Zinc: a micronutrient
Zinc-Rich Foods and RDA
Clinical Aspect and Significance
Therapeutic Significance in treatment of Diarrhoea
Zinc- a micronutrient:
• 3rd most abundant trace element in body
• Essential for the proper function of cellular metabolism
• About 100 enzymes rely on zinc to help them catalyze vital
• Protects cell membranes from oxidative damage and
stabilizes the structure of cell proteins
•Zinc proteins bind to DNA and help the cells to do what
• Important for growth, gestation and disease prevention
• Helps control the release of hormones and the transmission
of nerve impulses
Zinc Rich Foods
Do you take any of these food daily, if yes?
so you are taking in zinc!!
Recommended Daily Allowance of Zinc:
The Recommended Dietary Allowance (RDA for zinc:
0 - 6 months: 2* milligrams per day (mg/day)
7 - 12 months: 3* mg/day
*Adequate Intake (AI)
1 - 3 years: 3 mg/day
4 - 8 years: 5 mg/day
9 - 13 years: 8 mg/day
Adolescents and Adults
Males age 14 and over: 11 mg/day
Females age 14 to 18 years: 9 mg/day
Females age 19 and over: 8 mg/day
Pregnant and lactating mothers: 25mg/day
The best way to get the daily requirement of essential minerals is to eat a
balanced diet that contains a variety of foods.
• In humans, zinc is absorbed mainly in the Dudoneum and
• 33 percent is accepted as the average zinc absorption in
• zinc may be more bio-available from drinking water than from
• The pancreas secretes a zinc binding factor which helps in the
absorption of zinc
• HIGH amounts of Calcium phosphate and phytic acid interfere
with zinc absorption
• Zinc-deprived humans absorb this element with increased
efficiency, whereas humans on a high-zinc diet show a
reduced efficiency of absorption
•Zinc absorbed from the intestine is carried to the liver bound to
•Zinc is present in the human body in the concentration of 0.3
mg/ kg body weight
•Zinc is abundant in red and white blood cells , with zinc found in
the erythrocytes largely bound to carbonic anhydrase
•The remaining plasma zinc is primarily bound to albumin
•Redistribution of zinc can occur under stress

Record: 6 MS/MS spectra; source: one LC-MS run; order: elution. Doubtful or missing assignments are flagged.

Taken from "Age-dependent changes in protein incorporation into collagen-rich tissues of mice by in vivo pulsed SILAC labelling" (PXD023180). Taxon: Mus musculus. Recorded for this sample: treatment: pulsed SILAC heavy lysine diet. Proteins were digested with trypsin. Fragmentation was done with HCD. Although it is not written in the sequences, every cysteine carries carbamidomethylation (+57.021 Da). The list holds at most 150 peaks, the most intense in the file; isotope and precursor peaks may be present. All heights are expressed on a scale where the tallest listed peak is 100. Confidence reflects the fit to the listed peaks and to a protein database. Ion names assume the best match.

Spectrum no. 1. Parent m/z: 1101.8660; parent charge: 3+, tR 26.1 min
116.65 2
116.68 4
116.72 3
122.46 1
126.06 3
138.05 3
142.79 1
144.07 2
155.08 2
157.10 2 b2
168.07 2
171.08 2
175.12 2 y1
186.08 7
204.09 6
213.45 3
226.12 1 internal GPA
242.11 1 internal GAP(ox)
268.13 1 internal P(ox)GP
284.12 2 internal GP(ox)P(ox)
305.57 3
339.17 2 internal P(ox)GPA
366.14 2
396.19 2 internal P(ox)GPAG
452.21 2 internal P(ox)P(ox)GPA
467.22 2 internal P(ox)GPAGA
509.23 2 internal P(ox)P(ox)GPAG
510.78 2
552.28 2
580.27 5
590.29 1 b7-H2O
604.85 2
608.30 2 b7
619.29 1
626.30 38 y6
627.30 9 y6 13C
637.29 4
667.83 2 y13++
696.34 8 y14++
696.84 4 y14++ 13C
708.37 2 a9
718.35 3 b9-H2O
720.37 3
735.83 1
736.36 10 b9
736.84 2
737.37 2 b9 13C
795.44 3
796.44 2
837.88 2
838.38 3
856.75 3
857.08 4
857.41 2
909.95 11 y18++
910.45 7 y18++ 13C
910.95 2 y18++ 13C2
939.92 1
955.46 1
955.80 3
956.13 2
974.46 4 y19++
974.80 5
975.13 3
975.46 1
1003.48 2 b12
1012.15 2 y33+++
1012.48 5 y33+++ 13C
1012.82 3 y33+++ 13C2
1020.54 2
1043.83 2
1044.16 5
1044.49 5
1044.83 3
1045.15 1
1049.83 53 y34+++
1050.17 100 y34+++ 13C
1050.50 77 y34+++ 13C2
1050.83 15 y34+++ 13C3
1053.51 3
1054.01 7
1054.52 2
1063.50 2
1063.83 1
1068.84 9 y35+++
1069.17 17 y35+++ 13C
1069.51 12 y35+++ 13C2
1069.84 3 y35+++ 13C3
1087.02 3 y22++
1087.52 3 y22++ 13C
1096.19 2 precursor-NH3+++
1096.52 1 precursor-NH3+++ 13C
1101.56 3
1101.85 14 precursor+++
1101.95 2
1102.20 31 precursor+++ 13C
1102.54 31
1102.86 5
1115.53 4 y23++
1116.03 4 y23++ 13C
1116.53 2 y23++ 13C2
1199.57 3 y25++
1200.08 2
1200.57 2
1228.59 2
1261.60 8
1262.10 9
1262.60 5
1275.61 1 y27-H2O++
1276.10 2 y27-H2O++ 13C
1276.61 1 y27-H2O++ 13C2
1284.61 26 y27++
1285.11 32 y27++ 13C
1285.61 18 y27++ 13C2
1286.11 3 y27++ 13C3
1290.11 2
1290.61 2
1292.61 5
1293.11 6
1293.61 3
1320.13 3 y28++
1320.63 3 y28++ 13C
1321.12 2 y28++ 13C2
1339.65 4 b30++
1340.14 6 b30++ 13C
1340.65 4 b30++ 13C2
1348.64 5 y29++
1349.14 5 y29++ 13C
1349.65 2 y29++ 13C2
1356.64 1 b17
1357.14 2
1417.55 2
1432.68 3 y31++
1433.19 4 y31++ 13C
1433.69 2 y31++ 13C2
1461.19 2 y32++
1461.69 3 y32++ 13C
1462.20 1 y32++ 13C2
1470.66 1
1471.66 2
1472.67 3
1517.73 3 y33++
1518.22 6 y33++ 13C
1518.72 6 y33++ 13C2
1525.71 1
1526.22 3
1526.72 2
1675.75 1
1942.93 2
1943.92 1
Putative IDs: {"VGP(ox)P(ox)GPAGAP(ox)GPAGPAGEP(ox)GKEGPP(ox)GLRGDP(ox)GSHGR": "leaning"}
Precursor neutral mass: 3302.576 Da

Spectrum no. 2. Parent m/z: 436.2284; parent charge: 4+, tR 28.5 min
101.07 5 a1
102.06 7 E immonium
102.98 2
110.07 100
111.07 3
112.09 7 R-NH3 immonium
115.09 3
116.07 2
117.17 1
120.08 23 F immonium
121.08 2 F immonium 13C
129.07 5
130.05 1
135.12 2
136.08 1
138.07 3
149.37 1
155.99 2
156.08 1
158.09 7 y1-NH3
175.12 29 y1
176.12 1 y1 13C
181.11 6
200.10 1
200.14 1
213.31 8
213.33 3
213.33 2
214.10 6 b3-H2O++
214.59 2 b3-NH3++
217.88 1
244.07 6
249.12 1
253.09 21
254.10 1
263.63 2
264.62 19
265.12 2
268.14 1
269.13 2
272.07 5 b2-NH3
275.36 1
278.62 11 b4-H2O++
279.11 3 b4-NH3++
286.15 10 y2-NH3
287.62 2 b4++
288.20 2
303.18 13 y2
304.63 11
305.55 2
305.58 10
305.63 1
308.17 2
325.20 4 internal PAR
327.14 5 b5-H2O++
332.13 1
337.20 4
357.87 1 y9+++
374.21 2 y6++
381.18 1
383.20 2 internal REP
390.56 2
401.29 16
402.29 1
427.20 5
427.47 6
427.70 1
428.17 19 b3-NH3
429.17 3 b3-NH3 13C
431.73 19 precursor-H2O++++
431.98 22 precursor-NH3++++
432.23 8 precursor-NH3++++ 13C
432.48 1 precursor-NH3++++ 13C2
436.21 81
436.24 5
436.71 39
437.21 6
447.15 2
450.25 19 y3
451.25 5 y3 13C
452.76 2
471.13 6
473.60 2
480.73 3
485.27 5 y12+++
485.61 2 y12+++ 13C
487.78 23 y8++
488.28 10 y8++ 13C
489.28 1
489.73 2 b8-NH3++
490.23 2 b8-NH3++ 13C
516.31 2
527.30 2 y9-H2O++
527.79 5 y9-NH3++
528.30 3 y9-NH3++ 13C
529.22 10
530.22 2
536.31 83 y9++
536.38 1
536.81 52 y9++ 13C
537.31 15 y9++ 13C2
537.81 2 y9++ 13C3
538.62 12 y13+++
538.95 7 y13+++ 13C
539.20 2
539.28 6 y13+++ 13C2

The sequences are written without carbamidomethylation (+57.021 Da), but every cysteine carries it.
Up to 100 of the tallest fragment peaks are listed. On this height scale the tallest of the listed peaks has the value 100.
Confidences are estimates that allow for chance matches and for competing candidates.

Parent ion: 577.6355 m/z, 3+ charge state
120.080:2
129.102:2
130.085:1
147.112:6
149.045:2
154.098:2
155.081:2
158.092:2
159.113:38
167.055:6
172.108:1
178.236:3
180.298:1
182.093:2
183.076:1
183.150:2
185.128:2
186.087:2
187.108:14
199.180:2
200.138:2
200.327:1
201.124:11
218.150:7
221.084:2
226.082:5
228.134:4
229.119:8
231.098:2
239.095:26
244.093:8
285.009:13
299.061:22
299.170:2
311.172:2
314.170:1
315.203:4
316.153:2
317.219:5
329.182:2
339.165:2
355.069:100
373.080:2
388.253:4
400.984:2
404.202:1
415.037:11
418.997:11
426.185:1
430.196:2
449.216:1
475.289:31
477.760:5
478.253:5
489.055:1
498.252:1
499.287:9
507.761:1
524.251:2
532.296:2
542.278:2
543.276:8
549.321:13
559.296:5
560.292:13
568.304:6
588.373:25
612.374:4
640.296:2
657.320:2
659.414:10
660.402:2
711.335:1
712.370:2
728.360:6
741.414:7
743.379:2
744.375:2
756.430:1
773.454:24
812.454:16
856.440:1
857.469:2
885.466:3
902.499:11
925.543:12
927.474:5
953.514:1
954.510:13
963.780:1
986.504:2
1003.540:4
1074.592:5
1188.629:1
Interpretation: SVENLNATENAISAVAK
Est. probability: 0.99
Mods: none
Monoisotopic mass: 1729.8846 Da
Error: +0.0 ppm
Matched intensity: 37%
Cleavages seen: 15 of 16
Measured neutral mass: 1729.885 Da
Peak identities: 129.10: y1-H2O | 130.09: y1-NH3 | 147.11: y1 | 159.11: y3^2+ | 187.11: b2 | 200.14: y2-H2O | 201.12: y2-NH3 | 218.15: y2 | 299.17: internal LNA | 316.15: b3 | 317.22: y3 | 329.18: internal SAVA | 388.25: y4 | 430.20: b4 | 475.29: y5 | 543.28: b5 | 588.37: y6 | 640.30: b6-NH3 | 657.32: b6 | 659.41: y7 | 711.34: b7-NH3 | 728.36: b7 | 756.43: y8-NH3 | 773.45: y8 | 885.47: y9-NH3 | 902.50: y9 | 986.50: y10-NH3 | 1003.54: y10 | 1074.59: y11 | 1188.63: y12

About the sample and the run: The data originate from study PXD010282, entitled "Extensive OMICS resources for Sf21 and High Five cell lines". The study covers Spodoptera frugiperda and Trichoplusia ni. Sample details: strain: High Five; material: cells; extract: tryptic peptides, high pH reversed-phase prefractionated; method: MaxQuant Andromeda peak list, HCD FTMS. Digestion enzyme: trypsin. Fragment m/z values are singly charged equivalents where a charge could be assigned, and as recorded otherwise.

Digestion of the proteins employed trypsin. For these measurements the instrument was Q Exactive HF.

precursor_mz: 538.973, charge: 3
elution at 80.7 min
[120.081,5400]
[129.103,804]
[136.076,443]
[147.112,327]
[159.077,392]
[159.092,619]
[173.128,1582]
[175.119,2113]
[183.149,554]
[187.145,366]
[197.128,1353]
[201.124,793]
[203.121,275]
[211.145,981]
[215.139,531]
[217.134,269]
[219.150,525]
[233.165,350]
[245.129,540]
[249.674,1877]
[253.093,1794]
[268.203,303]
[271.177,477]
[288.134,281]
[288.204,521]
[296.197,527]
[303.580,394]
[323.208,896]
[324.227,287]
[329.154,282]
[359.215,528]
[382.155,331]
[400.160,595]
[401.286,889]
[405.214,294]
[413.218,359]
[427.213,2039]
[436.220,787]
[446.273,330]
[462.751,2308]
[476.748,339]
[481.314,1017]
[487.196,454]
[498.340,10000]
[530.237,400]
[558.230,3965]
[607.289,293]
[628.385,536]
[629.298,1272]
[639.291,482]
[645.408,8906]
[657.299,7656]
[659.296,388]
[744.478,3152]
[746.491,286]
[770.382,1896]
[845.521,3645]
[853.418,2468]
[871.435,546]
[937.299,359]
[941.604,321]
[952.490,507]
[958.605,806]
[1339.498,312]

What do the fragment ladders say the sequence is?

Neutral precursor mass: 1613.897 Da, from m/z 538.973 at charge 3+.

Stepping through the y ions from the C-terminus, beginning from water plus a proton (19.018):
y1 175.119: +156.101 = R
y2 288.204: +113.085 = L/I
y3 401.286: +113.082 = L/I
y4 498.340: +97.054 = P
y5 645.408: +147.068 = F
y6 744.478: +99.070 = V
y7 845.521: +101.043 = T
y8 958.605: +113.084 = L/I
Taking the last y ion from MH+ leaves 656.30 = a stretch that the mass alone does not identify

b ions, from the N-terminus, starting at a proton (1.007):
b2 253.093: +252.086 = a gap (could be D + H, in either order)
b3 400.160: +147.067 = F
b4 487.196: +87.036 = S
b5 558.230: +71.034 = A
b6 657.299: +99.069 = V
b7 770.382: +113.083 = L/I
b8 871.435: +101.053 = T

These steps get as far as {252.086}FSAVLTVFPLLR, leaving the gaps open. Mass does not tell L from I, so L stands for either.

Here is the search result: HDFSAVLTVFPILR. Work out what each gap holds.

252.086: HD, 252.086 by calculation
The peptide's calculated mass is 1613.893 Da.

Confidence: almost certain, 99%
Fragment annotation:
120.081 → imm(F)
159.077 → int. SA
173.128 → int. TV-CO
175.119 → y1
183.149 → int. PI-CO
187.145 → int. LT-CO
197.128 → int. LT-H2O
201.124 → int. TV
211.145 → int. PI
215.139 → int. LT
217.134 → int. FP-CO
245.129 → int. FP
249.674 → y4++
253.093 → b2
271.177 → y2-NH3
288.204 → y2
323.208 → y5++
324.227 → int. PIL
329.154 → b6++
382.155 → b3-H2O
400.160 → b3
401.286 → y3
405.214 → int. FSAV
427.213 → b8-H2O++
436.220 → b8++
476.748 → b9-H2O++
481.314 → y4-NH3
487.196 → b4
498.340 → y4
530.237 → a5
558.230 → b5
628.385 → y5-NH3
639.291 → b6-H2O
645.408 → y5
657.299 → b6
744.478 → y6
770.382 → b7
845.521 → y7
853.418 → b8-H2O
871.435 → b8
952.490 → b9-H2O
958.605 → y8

• Zinc is primarily excreted via the gastrointestinal tract
• Excretory mechanisms contribute to zinc homeostasis;
• Under normal circumstances, about 0.5 mg of zinc may
be lost in perspiration, and about an equal amount is
lost in daily urine
• Although the kidney nephrons appear capable of
secreting and reabsorbing zinc, urinary zinc does not
appear to fluctuate with diet
• High-protein diets, however, are reported to increase
Zinc plays a vital role in the following:
Vitamin A metabolism
Growth and Reproduction
Biosynthesis of Mononucleotides
Binding of regulatory proteins to DNA
Three Unique Motifs
Zinc- finger Motif
ZINC- DEFICIENCY DISEASE
• A rare inherited disease of abnormal zinc absorption
• Autosomal recessive
• Characterized by dermatologic, ophthalmologic,
gastrointestinal and neuropsychiatric features along with
growth retardation and hypogonadism
Depressed Immune Response
Zinc decreases copper absorption in the body
Therapeutic Significance in treatment
• No other treatment has been proven as efficacious
as zinc in reducing the duration of acute diarrhoea in
children of developing countries
antisecretory drugs and enzymes are overused
• Decreasing the occurrence of prolonged and
persistent diarrhoea by zinc administration may
substantially reduce the number of childhood
What is zinc? and what does it do?
How much zinc do we need?
What are the sources of zinc?
How is zinc absorbed in the body?
How is zinc distributed in the body?
How is zinc excreted from the body?
What is the clinical significance of zinc?
What is the therapeutic significance of zinc?